2 lb boneless, skinless chicken thighs, cut into bite sized pieces
28 oz can whole tomatoes, roughly chopped*, liquid reserved
20 oz can hominy
15 oz kidney beans
10 oz Ro-tel (I used the Mexican Fiesta variety, but any will work)
4 oz can chopped green chile
1 large onion, chopped
4 cloves garlic, chopped
2 tablespoons ground chipotle pepper
2 tablespoons cayenne pepper
2 tablespoons paprika
2 tablespoons chili powder
1 tablespoon tomato paste
1 tablespoon oil
Heat oil in a large, heavy, tall saucepan. Sprinkle 1 tablespoon each paprika and cayenne on the chicken thighs. Add the onion, garlic and chicken and saute until the chicken is almost completely cooked through, it should look white on each side. Add the rest of the spices, the canned tomatoes, chiles, kidney beans, tomato paste, hominy (you might need to break this up a little with the back of a spoon) and Ro-tel. Cover and cook 15-20 minutes, then remove the cover and cook an additional 10. Serve immediately. Leftovers refrigerate and freeze well.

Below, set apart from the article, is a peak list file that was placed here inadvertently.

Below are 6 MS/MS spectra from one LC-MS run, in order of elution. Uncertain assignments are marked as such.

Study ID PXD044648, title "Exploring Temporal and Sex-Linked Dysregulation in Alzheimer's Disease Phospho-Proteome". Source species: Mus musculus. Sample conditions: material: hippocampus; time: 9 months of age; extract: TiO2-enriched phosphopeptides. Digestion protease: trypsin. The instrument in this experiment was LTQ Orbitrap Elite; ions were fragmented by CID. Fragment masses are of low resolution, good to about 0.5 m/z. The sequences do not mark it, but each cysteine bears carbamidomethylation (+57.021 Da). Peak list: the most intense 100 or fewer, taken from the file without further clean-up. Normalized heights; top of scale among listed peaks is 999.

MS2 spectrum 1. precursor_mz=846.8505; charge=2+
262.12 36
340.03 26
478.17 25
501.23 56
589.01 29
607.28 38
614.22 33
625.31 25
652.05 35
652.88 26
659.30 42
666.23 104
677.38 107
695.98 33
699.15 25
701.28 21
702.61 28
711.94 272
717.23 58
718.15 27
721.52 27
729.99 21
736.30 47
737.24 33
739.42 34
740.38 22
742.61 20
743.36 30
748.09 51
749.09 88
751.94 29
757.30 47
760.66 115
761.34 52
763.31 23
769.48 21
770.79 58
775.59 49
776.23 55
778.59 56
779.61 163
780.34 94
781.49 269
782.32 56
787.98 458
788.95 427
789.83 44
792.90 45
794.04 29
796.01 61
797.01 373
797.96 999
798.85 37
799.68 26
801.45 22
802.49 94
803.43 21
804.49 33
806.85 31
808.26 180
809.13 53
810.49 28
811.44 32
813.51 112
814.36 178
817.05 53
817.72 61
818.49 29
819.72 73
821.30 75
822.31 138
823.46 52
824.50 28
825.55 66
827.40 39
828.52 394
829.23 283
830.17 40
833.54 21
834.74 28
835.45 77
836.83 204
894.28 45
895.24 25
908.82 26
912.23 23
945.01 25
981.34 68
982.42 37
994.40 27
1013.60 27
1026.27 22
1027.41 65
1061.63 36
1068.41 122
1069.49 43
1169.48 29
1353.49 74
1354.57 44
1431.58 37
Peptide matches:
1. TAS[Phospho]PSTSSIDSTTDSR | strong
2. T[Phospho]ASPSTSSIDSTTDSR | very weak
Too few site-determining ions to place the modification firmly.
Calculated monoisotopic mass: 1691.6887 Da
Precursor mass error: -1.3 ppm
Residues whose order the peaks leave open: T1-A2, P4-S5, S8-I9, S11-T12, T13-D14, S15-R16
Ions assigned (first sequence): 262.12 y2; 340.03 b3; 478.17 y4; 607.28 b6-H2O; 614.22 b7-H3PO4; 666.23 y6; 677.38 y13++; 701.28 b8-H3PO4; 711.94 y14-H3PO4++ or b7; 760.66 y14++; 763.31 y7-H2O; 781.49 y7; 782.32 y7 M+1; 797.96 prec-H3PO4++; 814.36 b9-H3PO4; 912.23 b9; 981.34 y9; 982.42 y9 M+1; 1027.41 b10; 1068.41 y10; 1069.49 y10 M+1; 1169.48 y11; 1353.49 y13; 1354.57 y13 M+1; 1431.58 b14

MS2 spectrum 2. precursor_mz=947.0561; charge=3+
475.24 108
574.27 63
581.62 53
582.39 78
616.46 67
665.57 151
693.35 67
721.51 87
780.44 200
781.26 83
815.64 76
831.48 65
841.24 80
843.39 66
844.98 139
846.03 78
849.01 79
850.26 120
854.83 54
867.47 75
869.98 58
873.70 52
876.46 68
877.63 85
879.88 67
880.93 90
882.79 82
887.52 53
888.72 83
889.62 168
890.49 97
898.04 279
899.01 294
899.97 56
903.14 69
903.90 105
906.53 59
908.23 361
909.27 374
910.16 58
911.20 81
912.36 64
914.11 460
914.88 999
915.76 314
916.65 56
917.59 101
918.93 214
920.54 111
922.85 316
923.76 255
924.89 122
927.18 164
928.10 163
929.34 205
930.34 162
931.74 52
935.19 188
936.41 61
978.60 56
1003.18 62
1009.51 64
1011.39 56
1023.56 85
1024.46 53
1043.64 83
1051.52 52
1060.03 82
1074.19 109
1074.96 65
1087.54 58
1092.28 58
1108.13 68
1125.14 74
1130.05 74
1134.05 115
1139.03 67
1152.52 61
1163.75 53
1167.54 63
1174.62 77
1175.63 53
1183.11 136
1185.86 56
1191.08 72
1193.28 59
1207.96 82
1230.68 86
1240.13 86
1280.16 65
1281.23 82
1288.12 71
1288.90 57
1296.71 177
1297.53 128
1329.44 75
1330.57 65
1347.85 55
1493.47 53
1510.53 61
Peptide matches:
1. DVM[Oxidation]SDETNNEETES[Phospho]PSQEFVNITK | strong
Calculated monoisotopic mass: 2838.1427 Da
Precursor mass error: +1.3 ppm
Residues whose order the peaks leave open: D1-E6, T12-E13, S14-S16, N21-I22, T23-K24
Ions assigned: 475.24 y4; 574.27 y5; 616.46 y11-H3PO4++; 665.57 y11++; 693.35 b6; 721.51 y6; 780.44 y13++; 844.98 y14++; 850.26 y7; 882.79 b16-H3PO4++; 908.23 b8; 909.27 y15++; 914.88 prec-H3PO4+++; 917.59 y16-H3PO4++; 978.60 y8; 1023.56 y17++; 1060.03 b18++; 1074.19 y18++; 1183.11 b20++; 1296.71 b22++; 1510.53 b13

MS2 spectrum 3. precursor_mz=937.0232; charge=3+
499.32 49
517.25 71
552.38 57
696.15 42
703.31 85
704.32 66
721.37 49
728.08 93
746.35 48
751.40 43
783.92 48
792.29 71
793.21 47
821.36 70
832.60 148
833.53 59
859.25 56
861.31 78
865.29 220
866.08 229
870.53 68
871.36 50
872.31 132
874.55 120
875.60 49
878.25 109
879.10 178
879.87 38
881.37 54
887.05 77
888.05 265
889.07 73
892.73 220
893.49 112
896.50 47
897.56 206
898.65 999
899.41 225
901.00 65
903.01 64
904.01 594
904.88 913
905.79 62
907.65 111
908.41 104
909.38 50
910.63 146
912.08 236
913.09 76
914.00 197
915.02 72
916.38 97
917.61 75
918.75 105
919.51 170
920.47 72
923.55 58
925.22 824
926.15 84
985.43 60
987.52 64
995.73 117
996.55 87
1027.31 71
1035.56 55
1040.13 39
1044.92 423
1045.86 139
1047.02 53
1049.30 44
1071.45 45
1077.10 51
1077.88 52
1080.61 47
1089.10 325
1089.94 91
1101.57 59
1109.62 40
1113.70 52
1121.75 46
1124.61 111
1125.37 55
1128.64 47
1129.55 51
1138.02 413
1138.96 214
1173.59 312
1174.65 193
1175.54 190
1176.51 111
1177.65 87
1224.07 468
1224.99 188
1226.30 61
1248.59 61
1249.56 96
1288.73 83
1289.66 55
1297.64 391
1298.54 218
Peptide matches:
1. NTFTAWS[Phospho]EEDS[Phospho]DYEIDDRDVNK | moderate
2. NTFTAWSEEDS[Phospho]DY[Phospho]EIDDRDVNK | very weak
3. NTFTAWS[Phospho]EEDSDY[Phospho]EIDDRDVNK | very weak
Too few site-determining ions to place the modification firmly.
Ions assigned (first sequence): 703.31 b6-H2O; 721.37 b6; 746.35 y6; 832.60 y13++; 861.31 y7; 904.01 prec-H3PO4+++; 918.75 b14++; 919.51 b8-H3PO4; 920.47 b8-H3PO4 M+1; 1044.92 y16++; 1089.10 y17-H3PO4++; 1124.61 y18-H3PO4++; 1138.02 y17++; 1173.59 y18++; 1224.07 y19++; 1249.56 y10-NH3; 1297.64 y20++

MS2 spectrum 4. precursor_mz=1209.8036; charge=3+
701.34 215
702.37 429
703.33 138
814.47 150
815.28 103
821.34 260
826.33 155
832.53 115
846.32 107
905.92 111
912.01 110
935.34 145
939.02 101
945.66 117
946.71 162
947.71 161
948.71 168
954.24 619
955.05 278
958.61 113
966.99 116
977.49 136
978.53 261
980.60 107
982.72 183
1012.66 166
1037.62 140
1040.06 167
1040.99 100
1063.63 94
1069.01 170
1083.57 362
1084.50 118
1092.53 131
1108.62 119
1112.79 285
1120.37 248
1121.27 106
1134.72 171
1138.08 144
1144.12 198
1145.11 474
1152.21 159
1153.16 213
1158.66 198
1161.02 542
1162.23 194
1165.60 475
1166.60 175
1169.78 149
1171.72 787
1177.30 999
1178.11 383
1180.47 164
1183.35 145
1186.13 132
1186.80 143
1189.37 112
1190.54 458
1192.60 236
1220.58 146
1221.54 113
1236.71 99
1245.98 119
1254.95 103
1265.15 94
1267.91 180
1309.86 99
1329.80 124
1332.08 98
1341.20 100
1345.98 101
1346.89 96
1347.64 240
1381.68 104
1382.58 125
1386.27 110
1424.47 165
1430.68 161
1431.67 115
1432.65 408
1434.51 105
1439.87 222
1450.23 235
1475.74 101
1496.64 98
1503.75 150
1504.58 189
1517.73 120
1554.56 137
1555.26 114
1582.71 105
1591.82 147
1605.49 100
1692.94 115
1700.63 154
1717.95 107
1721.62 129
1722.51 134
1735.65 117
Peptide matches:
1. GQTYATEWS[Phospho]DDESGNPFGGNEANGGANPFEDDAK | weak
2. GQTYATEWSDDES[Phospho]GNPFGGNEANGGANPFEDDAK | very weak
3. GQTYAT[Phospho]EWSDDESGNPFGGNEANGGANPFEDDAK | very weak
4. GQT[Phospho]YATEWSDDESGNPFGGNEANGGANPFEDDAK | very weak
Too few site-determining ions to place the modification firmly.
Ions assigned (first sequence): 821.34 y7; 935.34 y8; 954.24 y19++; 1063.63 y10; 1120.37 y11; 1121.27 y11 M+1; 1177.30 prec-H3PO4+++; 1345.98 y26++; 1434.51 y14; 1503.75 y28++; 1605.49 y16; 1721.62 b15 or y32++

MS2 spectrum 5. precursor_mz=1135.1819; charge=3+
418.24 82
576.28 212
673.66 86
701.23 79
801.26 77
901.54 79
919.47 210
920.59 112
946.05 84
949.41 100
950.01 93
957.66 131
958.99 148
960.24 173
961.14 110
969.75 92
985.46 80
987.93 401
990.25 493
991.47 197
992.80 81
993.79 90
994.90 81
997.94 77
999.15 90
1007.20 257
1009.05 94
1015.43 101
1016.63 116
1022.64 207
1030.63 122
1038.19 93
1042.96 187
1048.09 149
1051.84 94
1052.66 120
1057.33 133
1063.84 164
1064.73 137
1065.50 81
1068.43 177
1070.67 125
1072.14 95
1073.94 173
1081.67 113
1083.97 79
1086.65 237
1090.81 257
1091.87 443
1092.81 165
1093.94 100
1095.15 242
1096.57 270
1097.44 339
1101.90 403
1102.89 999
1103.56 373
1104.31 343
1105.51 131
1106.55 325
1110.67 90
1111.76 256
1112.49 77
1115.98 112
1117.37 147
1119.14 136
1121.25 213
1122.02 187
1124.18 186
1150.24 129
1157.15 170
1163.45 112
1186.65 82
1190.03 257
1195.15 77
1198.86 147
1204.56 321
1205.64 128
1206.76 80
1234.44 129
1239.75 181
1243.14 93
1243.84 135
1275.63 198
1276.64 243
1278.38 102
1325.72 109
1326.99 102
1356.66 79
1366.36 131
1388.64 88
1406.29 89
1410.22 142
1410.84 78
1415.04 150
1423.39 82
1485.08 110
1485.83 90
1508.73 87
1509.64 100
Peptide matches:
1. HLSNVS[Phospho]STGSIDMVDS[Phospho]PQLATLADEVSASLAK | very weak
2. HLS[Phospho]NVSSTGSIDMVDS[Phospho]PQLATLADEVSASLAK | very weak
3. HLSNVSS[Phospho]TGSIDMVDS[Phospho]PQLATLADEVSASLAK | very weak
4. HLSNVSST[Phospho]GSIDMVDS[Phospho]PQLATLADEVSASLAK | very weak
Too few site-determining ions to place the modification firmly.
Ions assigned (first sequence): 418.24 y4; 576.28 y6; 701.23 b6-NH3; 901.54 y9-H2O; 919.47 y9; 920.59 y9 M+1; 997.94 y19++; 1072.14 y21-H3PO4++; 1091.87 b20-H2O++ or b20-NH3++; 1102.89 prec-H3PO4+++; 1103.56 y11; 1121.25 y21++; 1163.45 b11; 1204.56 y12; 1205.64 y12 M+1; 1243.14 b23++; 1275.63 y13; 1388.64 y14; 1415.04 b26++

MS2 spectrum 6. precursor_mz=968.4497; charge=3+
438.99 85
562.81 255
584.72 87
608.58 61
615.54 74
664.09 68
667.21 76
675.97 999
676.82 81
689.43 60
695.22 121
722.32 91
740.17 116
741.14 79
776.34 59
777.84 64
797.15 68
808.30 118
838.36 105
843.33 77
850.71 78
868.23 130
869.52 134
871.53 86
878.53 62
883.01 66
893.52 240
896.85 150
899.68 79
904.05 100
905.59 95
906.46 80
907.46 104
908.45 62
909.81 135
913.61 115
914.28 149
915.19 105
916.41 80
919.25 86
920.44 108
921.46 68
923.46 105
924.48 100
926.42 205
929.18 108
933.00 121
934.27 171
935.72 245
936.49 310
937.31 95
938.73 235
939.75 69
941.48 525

Yield: roughly 6-8 servings
*I just open the can and run a knife through it to cut them up.
I know chili isn’t exactly what springs to mind when you are thinking of what to make for dinner during the warm weather months but this chili is surprisingly quick to make and only uses one pot. I have been wanting to make something using hominy for a while now. When I was a child we’d occasionally have it (somewhat oddly) for breakfast with breakfast sausage but it in the years since I’ve noticed how well it pairs with tomato. When boneless, skinless chicken thighs (so moist and juicy and only nominally higher in fat than chicken breasts) went on sale this week I thought a chicken chili might be in order. Matt said it was one of the best chilis either of us has ever made which is high compliment from someone who prides himself on his chili prowess. It uses a fair amount of canned goods, which is good (you probably have most if not all of the ingredients on hand) but it doesn’t have the icky “canned” taste. It is very fresh tasting. The trick is the tiny bit of tomato paste for a depth of flavor.